For Western blot analysis of IgG preabsorbed with LOS or LPS, we used the IgG prepared from NHS (from Sigma) as described earlier, and the concentration of the Ab obtained after sequential affinity chromatography was ~20 μg/ml. The above IgG was diluted to 1:20 or 1:50, and each diluted IgG was examined for binding to each (10 ng) of the following neisserial LOSs through chemiluminescence detection: PID-2 LOS, MS11mkA LOS, JW31R LOS, and 15253 LOS. To quantify the IgG and LOS or LPS, molecular masses of 150,000 and 4,000 Da were used, respectively. Because the concentration of the 1:50 dilution of IgG (400 ng/ml) was inadequate to clearly visualize its binding to each LOS, we employed the 1:20 dilution of IgG (1 μg/ml). Preliminary absorption analysis of the IgG was performed using MS11mkA LOS. U16 microtiter wells were coated with 100 ng (25 pmol, ~19 molar equivalents) or 400 ng (~100 pmol, ~75 molar equivalents) of the antigen. After blocking with 1% BSA in PBS containing 10 mM MgCl2 for 1 h at room temperature, each coated well was incubated with the IgG2 (200 μl = 200 ng [~1.33 pmol]/well) for 1 h at room temperature. The two absorbed IgG preparations were then used for blot analysis with the following antigens (10 ng of each): PID-II LOS, MS11mkA LOS, JW31R LOS, and 15253 LOS. Each PVDF membrane was incubated with each of the preabsorbed IgG samples overnight at 4°C and then treated as described earlier for chemiluminescence detection. The 1:20 dilution of IgG was also absorbed with 15253 LOS, MS11mkA LOS, and Re 595 LPS (1 μg, ~250 pmol, ~188 molar equivalents) as described above, and each preabsorbed IgG was used for blot analysis with 10 ng of PID-II LOS, MS11mkA LOS, JW31R LOS, 15253 LOS, Rb LPS (S. minnesota), and Re 595 LPS (S. minnesota) as described above.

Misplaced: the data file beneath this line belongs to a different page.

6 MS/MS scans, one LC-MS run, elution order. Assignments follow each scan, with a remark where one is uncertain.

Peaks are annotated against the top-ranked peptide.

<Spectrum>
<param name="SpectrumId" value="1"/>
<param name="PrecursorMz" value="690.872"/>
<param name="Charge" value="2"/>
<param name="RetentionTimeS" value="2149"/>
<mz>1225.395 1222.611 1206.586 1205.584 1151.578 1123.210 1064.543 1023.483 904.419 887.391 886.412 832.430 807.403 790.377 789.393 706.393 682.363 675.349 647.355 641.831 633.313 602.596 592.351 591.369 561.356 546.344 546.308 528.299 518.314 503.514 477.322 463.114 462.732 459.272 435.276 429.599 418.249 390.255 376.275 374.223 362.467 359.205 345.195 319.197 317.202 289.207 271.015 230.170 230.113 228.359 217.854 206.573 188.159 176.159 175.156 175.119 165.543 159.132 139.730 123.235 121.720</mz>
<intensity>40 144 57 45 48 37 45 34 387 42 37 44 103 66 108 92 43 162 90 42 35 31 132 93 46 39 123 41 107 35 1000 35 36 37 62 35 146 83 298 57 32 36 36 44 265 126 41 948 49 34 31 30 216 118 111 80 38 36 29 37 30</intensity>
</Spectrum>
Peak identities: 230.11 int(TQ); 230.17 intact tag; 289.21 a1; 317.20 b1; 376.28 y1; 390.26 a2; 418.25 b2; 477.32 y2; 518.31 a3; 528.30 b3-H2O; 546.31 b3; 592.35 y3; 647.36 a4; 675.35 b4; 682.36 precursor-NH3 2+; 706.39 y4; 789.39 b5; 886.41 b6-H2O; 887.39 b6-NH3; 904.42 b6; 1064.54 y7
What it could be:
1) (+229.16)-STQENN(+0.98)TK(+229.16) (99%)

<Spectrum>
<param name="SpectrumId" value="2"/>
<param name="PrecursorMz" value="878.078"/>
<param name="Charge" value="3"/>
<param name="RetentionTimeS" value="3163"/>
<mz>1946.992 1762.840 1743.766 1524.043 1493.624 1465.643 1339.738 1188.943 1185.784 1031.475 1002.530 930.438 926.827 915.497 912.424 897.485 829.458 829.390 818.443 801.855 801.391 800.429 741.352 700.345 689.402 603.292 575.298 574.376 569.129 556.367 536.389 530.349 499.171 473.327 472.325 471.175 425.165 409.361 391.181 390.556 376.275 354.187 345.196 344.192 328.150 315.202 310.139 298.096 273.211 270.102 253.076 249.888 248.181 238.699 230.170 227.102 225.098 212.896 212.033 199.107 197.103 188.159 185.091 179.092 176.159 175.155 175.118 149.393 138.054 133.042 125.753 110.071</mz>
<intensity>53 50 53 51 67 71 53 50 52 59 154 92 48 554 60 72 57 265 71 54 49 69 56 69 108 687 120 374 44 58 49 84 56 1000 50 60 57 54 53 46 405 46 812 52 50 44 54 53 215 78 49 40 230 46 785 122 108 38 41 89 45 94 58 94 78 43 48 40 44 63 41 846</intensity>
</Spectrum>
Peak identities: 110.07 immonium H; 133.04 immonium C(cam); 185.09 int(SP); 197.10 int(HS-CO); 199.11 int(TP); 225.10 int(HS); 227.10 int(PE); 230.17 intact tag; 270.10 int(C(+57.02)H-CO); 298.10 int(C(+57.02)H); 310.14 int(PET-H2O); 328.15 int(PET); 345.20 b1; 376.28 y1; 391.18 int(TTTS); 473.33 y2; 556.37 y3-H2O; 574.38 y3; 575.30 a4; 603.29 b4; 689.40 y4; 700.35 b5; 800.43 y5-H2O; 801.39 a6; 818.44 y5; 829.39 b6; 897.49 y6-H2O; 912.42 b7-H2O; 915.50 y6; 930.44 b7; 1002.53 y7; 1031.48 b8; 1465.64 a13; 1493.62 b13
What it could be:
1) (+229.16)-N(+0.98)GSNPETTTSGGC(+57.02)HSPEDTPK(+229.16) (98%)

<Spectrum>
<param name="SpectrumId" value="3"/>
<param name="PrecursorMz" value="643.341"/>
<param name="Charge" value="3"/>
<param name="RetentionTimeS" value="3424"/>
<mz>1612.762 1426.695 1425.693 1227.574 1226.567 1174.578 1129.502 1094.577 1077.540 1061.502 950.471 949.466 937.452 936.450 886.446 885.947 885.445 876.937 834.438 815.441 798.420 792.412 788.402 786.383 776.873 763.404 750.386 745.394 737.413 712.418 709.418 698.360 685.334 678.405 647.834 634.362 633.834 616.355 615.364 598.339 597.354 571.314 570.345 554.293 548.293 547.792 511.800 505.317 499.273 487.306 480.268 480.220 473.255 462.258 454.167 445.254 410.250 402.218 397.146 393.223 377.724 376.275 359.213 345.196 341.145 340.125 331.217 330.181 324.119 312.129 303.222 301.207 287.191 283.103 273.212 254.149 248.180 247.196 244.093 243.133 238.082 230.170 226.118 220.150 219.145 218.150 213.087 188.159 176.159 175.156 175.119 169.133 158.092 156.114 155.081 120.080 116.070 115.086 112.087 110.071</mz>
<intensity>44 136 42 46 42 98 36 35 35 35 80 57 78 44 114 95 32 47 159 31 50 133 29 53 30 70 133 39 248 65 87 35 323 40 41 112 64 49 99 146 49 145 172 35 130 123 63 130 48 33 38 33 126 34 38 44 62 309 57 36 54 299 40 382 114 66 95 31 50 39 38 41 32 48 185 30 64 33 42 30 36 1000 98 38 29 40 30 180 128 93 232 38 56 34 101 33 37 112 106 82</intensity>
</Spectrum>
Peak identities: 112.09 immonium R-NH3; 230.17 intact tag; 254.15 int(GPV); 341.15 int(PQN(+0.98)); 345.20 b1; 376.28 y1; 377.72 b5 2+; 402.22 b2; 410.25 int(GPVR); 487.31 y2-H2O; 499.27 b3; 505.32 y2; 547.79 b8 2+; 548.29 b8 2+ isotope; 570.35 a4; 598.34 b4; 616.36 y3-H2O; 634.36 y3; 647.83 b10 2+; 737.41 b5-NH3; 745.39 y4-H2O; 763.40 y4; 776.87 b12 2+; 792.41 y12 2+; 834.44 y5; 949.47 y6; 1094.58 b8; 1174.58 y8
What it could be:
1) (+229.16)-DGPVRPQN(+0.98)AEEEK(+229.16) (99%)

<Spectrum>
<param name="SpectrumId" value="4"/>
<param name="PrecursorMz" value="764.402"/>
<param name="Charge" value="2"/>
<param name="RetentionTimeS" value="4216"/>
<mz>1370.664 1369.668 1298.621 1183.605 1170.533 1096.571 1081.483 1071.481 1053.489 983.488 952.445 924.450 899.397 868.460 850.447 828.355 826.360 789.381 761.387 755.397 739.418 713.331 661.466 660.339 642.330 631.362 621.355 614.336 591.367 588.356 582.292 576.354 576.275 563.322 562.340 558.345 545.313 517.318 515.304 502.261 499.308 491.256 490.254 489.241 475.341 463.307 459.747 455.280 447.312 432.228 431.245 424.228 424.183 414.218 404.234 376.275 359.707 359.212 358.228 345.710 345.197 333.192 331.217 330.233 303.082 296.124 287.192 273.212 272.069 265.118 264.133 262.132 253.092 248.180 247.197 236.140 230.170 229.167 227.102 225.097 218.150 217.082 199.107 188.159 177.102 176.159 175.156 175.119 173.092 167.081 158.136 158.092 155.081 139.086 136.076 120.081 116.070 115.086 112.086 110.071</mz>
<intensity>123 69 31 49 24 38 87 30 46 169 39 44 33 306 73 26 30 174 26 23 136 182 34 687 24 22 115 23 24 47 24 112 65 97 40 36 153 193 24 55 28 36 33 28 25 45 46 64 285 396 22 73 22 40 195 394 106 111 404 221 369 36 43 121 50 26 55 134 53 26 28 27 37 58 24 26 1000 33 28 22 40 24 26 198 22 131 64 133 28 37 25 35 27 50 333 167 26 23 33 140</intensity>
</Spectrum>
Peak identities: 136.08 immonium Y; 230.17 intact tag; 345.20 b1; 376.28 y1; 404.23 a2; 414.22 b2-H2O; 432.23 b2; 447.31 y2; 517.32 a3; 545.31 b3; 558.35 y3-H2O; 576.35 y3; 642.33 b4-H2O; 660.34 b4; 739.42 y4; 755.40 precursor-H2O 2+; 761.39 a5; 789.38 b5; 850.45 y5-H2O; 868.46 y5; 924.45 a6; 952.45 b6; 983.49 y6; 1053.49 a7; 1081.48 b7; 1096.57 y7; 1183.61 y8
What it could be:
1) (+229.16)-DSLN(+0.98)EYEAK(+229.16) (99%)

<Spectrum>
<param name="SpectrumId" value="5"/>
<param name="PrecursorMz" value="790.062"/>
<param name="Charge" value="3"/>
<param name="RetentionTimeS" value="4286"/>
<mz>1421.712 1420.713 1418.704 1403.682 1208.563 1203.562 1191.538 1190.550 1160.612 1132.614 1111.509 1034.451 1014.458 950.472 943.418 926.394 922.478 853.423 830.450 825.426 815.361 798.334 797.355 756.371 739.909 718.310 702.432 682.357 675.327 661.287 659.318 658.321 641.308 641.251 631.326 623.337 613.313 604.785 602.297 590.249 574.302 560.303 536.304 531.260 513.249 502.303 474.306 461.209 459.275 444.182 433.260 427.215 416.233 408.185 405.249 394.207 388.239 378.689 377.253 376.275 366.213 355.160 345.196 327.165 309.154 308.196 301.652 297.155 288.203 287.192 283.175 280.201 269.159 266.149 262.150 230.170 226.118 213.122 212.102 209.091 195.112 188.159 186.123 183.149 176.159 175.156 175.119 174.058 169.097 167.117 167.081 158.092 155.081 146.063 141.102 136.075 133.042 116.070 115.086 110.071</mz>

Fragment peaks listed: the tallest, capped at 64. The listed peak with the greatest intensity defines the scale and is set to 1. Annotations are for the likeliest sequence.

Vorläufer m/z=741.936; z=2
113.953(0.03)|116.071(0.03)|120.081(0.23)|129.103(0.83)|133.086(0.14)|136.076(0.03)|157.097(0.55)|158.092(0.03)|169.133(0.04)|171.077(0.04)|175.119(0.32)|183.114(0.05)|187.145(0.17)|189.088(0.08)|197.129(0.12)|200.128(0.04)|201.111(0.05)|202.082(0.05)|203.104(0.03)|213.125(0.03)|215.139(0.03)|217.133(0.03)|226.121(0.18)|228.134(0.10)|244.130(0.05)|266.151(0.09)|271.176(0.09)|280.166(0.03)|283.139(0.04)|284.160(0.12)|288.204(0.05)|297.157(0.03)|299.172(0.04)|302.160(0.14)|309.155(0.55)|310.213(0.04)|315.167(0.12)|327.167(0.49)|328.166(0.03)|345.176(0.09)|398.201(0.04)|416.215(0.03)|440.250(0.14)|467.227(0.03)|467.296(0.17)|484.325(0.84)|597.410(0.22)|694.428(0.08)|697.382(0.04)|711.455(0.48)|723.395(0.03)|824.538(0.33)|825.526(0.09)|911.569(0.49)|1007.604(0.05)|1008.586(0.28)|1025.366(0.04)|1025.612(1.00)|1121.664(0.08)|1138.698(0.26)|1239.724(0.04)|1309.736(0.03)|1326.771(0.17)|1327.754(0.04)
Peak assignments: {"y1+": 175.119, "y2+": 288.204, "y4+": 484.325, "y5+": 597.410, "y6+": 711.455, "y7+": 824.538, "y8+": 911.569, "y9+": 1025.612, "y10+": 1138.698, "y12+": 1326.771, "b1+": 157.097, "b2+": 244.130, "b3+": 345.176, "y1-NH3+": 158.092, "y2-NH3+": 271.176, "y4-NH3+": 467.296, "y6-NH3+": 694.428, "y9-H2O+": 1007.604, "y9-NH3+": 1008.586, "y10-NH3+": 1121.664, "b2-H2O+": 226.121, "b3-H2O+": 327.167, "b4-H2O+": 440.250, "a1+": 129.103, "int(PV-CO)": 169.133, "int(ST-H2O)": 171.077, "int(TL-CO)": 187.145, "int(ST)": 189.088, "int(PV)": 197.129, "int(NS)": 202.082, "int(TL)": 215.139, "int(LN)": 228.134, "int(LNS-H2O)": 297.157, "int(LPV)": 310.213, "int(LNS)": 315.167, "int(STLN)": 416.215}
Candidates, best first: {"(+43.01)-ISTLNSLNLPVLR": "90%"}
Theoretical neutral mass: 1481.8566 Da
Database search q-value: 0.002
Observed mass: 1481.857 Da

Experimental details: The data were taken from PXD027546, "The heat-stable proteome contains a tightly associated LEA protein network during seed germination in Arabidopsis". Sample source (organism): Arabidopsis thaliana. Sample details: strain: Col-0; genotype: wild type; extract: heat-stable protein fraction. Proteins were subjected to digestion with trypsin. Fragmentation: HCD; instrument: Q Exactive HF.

Serum bactericidal assay.

Bactericidal activities of the IgG against the JW31R and 15253 strains were measured using the method of McQuillen et al. (24) with the following modifications. The amount of test serum, bacterial suspension, and Gey's balanced salt solution (GBSS) containing 0.5% BSA was 50 μl (37) instead of 25 μl. Each bacterial suspension was prepared by diluting bacteria at a mid-log-phase concentration (optical densities at 650 nm, 0.215 and 0.203 for strains JW31R and 15253, respectively) with GBSS/BSA. We used the same pooled human sera that had been collected in a previous study (43) and stored at −82°C. The complement source was prepared by rotating the above sera (5 ml) with either glutaraldehyde-fixed JW31R or 15253 for 1 h at 4°C. After removal of the bacteria by centrifugation, the absorbed serum was filtered through a 0.22-μm filter. Aliquots of each of the absorbed complements were stored at −82°C and thawed immediately before use in each experiment. For control experiments, the NHS and complement source were inactivated by incubation at 56°C for 30 min. The bactericidal reaction mixtures were prepared by sequentially adding 50 μl of the IgG, untreated NHS, or heat-inactivated NHS, 25 μl of each bacterial suspension, and 50 μl of either the complement source or GBSS/BSA. The mixtures were incubated at 37°C for 45 min in a shaking water bath. Samples (50 μl) were removed from each bactericidal reaction mixture and spread onto GC agar plates. Colonies produced by surviving organisms were counted after incubation of the plates in a CO2 incubator overnight at 37°C. Bactericidal activity was expressed as follows: [1 − (CFU in the test sample with intact complement/CFU in the buffer control)] × 100 CFU. The average of duplicate plates was used in the analysis.